The Gilfeather Turnip

I first learned about this delicious root from one of my favorite (alas no longer in print) magazines: Edible Green Mountains. Now that I have eaten them, they are high on my own “to grow” list, for once you’ve eaten a Gilfeather, you’ll be a dedicated fan… and will need to track down some seeds.

From the Fall 2009 issue, in an article titled, “Vermont Roots: Gilfeather Turnips” by Andrea Chesman:

“In the late 1800s, the Gilfeather turnip was either developed or discovered by John Gilfeather of Wardsboro.  The eldest son of Irish immigrants Felix and Maria Gilfeather, John inherited the Wardsboro farm… Said to be a secretive, crusty old bachelor, he cut off the tops and bottoms of the plants before taking them to market…so that no one could reproduce them. Turnips – and rutabagas- are biennials. If you buy a turnip with the roots and tops in tact and store it in a root cellar, the vegetable will survive the winter dormancy; replant it in the spring and it will quickly reproduce seeds, enough to allow you to produce a new crop.  John Gilfeather wanted to prevent this.

Fortunately, after John Gilfeather died, a number of Wardsboro residents acquired the seed somehow and continued to plant the turnip.  Seeds passed from friend to friend, which is how Mary Lou and Bill Schmidt grew their first crop… They registered the turnip as an heirloom variety with the Vermont Agency of Agriculture. For many years, the Schmidts were the only authorized source for the seed in the world…”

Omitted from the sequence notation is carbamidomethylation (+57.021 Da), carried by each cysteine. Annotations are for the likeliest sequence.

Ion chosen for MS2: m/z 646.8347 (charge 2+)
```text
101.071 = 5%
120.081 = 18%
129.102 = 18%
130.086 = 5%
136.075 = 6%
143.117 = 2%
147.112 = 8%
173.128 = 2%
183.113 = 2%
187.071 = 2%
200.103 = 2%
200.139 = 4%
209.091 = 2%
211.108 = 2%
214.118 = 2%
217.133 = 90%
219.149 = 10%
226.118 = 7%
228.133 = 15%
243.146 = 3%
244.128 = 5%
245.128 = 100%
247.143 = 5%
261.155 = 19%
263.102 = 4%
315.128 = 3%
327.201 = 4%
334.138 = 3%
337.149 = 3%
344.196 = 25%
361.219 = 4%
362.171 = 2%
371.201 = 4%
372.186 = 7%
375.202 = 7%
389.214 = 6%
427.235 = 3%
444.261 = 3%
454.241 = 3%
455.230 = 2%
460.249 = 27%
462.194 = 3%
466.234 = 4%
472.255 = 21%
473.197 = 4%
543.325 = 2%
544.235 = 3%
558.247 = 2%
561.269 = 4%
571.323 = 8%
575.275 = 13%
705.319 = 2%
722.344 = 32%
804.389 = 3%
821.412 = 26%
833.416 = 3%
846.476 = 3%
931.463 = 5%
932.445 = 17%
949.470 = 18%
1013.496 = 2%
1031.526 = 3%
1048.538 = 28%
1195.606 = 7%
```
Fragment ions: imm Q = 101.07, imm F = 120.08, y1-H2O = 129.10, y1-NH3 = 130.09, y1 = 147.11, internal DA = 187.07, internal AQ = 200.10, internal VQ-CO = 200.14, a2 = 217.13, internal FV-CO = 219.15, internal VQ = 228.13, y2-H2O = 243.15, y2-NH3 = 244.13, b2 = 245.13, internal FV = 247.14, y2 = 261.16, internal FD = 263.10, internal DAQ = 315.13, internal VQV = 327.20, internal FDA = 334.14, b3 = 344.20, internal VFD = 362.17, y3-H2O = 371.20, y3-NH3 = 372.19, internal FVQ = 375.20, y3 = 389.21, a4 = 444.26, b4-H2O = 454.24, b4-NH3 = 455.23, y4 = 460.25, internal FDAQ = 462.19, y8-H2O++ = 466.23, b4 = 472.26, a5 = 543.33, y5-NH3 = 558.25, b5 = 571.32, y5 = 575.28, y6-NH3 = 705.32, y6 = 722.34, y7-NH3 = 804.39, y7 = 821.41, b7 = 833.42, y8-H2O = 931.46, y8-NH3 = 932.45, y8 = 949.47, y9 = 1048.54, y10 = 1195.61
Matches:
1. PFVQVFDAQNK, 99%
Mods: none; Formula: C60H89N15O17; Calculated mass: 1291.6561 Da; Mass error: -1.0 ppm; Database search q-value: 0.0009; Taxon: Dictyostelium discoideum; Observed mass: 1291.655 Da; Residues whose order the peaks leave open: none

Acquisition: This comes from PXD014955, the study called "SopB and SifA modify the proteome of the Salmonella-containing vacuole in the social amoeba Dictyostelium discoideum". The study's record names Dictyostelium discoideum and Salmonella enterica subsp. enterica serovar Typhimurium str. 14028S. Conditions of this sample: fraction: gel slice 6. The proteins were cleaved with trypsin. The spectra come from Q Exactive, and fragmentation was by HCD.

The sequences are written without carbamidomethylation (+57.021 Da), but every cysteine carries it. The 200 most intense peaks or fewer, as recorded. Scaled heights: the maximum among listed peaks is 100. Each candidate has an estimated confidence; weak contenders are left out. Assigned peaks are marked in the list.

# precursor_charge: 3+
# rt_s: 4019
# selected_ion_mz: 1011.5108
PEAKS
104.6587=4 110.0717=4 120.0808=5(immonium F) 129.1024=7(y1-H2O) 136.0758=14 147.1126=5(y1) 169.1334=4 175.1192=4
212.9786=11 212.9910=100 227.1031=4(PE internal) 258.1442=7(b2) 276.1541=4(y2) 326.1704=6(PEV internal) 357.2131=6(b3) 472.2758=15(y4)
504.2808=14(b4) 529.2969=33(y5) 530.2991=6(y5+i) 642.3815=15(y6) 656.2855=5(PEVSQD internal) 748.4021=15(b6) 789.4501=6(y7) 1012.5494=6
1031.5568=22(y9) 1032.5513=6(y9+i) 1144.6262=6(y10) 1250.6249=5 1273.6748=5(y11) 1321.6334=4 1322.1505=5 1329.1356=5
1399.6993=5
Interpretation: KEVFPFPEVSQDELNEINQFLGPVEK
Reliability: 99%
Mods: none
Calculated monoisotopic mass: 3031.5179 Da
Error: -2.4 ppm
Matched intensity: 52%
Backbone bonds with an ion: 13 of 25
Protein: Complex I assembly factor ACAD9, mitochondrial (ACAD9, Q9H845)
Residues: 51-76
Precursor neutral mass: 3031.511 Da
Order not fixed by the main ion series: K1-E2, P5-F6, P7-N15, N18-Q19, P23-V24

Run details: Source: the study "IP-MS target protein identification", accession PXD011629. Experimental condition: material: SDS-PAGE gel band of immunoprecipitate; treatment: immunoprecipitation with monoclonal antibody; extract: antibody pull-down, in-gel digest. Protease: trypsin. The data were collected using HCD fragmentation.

Today the seeds are available through the Fedco Seed Company, who, incidentally, refers to this fine vegetable as a rutabaga, not a turnip.

Being referred to again as a turnip, the Gilfeather was recently inducted into the Slow Food, USA “Ark of Taste”, a Hall of Fame for heirloom foods. With growing appreciation for the Gilfeather turnip, you’ll enjoy Carol Egbert’s post, art work and recipe for turnip soup. You’ll quickly discover these turnips work beautifully in dishes from soups to sauces, salads to soufflés, roasts and gratins, even breads and pies. By now, you’re likely very curious about the Annual Gilfeather Turnip Festival in Wardsboro, VT where you can taste many wonderful recipes and leave inspired to expand your garden and your vegetable repertoire.


2 thoughts on “The Gilfeather Turnip

    • Al,

      I can honestly say, they just about grew themselves. The one thing I will do more of this year, is thin them as they grow. I think mine would have grown bigger had I given them more room. The hardest part is getting seeds. As far as I know, they are only available through Fedco. Good luck and enjoy these winners!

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